Bizarre brand histories: unsung stories

Pickled eggs, whiskey blitzers, master blender action figures; the new ‘could-be-true’ brand story from Ballantine’s is so deliciously far-fetched, it tickled us to think there might be other companies out there with their own quirky tales to tell. So, we went on a hunt. Take a look at our four favourites below…

A load of old Crocker

betty crocker

She’s the mother of home cooking made easy. If you’re short on time or you screw up a dessert for the in-laws, she’s right there for you with a matronly hug, in the form of an idiot-proof baking mix. But in a cruel twist of 1920s marketing genius, those pillow-soft sponge cakes and suspiciously uniform chocolate-chip cookies were actually born from little more than a pseudonymous character and some imaginative artwork. That’s right, Betty Crocker is a phantom. A façade. A made-up person, fashioned to add a personal touch to customer correspondences. And that trademark signature? Sampled from a female worker in the company at the time. Marvel or mourn at your leisure.

Anti-smoking sweeties


For many, just the word ‘Pez’ conjures joyous memories of family holidays in France – parents smiling indulgently and saying ‘oh go on then, just one more’ as you reached for the row of cartoon-capped dispensers in the local supermarché. But Pez was actually created with a whole other purpose – to wean the world off cigarettes. While for most WWII troops, a pack of Camel was top of the wish list when the home rations arrived, by the 1940s Pez was already inspiring people to kick the habit with its lighter-style dispensers, filled with mint-flavoured sweets. It was only in the 1950s when Pez broke the American market that it began producing fruity varieties and character-themed dispensers aimed at children.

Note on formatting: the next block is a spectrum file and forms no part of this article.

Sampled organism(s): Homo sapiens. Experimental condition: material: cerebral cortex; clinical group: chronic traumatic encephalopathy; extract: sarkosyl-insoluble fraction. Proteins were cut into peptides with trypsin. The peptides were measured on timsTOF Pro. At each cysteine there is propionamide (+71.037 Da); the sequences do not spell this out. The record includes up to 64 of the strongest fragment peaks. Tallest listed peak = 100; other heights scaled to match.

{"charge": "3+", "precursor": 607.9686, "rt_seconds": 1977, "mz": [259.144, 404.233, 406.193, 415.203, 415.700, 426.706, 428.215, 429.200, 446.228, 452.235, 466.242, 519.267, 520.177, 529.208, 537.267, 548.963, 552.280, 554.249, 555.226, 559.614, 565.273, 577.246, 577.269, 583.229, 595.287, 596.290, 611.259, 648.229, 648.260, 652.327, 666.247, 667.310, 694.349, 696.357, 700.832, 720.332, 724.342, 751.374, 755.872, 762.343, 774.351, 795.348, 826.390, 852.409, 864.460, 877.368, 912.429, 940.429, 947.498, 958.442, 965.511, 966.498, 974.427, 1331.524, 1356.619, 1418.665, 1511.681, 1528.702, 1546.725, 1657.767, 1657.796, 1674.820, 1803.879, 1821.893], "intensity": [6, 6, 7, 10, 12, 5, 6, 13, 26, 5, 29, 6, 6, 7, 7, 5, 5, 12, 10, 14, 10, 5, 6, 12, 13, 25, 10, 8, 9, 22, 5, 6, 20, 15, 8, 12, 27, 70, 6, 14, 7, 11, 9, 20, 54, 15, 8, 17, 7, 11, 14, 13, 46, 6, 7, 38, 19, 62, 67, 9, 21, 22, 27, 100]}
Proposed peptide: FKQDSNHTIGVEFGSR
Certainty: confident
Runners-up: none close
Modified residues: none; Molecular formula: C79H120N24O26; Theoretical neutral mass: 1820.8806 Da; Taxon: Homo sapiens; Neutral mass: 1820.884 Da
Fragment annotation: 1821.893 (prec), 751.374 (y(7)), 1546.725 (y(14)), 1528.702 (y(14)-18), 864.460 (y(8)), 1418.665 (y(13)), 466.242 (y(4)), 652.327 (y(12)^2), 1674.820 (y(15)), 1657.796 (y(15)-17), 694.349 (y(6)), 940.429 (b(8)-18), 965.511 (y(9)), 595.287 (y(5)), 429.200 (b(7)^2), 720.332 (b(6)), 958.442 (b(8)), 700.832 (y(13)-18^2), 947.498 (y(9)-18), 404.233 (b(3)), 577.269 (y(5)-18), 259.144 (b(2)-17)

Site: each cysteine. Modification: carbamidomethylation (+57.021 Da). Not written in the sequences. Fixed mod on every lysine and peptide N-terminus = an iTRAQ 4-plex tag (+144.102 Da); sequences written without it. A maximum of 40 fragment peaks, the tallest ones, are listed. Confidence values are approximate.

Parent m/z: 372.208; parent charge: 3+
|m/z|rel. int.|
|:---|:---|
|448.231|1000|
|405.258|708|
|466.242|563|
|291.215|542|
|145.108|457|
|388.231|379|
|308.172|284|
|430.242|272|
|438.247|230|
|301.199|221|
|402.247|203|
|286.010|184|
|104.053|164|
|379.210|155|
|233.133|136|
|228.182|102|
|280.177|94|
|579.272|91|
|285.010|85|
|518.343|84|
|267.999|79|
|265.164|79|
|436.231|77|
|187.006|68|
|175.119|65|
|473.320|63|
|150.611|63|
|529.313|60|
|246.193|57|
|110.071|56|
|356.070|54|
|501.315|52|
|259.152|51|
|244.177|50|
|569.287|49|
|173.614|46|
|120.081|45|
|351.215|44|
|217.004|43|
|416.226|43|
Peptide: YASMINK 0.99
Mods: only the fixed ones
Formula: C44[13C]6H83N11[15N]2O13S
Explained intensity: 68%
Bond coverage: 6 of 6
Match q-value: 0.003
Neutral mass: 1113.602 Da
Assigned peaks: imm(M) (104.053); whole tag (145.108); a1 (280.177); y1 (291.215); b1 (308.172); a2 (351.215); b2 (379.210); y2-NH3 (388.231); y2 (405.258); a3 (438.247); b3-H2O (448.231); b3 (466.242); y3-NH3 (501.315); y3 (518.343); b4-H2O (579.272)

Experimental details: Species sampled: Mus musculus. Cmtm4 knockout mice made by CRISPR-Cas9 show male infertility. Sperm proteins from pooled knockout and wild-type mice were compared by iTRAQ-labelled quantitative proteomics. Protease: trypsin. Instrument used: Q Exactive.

Ben & Jerry’s bagels?

ben & jerrys 2

Imagine a life without icy chocolate fudge brownie. Without Phish Food. Without Karamel Sutra (worth grabbing a tub if only to chuckle at how they pronounce ‘caramel’ the other side of the pond…) Well, as it turns out Mr Ben Cohen and Jerry Greenfield were inches away from depriving ice-cream junkies the world over when they first went into business. Grand plans to start a bagel factory melted away when they realised just how pricey the equipment would be. So, with $10 between them, they signed on to an ice-cream course at Penn State (yes, that’s still an actual university programme), and away they went.

Swish, rinse… now pass the scalpel



It might keep you minty fresh but Listerine actually started its life as a surgical antiseptic. In Victorian Britain, more people died from hospital infections than from disease itself. On a mission to change this, physicist Joseph Lister imposed sterilisation methods in operating theatres, eventually leading to the invention of this super sterile germ killer. By 1910, housewives had already started buying up the stuff for use on household ailments, and after some branding tweaks, it was permanently parked next to the toothpaste in many a bathroom.